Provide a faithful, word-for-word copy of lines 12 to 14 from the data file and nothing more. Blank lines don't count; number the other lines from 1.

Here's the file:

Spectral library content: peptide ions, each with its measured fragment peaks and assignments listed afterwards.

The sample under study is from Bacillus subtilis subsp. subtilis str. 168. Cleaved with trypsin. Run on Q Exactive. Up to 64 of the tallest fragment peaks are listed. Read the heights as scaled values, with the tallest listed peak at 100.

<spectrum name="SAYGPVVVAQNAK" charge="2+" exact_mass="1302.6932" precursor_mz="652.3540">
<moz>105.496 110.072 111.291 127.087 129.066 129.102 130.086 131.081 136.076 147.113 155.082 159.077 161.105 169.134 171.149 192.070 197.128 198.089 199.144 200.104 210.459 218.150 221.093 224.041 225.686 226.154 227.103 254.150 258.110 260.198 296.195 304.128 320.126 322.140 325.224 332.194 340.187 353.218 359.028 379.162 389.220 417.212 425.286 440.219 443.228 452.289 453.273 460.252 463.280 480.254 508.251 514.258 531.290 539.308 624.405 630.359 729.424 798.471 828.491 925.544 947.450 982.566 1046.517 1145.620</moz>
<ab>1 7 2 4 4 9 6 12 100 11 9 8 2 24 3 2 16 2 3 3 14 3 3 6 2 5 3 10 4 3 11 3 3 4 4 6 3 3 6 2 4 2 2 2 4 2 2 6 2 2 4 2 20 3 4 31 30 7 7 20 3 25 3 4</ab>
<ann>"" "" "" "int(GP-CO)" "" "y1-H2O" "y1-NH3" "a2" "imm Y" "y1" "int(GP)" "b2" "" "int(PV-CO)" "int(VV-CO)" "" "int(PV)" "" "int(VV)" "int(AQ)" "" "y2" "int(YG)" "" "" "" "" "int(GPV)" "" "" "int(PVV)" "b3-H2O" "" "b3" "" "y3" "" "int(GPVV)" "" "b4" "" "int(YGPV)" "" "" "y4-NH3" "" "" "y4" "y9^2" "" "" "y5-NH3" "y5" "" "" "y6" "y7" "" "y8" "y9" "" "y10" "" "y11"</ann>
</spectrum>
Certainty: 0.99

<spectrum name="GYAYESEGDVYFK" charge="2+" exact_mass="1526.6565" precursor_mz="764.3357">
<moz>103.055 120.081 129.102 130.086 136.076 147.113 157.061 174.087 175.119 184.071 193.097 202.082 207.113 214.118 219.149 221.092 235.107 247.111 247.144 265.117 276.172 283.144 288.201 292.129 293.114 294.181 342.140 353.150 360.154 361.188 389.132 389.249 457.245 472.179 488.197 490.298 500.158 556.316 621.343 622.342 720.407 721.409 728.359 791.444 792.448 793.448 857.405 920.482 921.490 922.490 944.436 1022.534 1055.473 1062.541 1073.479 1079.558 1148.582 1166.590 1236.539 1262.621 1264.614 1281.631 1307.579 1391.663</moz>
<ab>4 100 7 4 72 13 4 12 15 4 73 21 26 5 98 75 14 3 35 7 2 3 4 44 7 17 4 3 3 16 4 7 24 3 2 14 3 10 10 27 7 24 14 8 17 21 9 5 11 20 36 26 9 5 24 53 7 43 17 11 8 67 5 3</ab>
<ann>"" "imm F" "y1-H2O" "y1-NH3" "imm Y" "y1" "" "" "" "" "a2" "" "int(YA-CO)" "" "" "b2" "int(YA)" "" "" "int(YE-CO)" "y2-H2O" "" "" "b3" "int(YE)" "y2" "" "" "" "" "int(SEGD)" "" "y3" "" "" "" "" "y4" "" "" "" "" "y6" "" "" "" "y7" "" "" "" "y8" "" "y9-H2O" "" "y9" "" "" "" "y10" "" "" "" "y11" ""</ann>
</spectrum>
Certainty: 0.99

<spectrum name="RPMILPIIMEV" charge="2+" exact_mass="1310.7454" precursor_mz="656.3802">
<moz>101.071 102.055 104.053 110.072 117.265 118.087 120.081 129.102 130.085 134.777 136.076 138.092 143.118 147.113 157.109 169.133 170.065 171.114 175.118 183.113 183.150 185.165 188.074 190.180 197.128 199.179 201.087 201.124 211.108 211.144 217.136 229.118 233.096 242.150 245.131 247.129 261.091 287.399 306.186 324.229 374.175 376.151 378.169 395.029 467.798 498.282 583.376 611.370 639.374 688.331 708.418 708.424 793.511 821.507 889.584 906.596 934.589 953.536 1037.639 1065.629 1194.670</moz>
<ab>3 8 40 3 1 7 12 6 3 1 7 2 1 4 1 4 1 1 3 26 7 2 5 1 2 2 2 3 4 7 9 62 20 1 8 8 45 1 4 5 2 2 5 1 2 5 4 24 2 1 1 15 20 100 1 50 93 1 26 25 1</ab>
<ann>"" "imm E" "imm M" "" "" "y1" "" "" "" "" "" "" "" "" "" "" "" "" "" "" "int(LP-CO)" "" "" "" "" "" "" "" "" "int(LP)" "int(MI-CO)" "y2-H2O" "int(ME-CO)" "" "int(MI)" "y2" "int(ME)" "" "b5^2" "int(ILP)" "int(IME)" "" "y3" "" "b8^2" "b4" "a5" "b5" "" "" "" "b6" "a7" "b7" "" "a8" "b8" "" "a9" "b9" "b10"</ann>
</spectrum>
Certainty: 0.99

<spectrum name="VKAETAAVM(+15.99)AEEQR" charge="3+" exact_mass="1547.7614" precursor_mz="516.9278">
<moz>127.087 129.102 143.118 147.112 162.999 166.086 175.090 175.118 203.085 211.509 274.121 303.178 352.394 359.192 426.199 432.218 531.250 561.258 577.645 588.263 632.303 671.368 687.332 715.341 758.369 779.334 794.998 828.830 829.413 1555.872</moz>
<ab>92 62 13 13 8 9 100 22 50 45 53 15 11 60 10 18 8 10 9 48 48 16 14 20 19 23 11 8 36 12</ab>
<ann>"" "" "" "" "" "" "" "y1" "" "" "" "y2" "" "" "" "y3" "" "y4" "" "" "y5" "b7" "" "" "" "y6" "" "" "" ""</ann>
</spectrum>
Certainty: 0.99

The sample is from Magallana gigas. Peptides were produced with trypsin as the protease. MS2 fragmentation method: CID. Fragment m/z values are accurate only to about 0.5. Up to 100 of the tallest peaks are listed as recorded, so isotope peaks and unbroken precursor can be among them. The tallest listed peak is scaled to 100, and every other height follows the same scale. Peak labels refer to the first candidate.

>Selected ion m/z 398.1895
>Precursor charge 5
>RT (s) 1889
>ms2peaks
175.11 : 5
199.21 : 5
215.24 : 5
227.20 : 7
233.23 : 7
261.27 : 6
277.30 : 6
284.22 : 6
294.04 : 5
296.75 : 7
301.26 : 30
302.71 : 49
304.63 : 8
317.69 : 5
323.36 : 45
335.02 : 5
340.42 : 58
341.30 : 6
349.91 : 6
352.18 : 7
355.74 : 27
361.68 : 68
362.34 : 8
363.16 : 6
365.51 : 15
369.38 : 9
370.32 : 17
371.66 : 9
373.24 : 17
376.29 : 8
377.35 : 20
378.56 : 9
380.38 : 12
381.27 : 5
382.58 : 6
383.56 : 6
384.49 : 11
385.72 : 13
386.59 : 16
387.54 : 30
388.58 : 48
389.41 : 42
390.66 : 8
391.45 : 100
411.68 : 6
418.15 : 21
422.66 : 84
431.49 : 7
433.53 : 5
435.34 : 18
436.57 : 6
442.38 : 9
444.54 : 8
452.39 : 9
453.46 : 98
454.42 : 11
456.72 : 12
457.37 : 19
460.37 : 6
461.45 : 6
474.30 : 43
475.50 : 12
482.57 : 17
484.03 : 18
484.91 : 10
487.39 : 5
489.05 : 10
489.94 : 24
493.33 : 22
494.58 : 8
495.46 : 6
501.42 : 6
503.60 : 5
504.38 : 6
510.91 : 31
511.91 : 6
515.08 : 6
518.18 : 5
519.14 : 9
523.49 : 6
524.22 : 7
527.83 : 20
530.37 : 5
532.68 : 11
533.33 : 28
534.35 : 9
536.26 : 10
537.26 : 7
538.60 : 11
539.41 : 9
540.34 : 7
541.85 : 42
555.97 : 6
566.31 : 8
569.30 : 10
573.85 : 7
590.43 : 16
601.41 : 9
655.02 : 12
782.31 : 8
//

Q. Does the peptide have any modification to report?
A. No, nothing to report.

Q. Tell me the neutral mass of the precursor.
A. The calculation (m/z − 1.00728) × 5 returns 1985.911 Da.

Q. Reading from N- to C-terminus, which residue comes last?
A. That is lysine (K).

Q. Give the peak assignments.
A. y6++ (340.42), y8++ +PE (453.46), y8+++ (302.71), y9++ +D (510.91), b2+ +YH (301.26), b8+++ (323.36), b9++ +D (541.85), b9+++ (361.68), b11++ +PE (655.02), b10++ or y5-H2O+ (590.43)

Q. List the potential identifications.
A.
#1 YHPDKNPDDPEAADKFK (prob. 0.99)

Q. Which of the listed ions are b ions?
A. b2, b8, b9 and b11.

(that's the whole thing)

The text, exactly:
<ann>"" "imm F" "y1-H2O" "y1-NH3" "imm Y" "y1" "" "" "" "" "a2" "" "int(YA-CO)" "" "" "b2" "int(YA)" "" "" "int(YE-CO)" "y2-H2O" "" "" "b3" "int(YE)" "y2" "" "" "" "" "int(SEGD)" "" "y3" "" "" "" "" "y4" "" "" "" "" "y6" "" "" "" "y7" "" "" "" "y8" "" "y9-H2O" "" "y9" "" "" "" "y10" "" "" "" "y11" ""</ann>
</spectrum>
Certainty: 0.99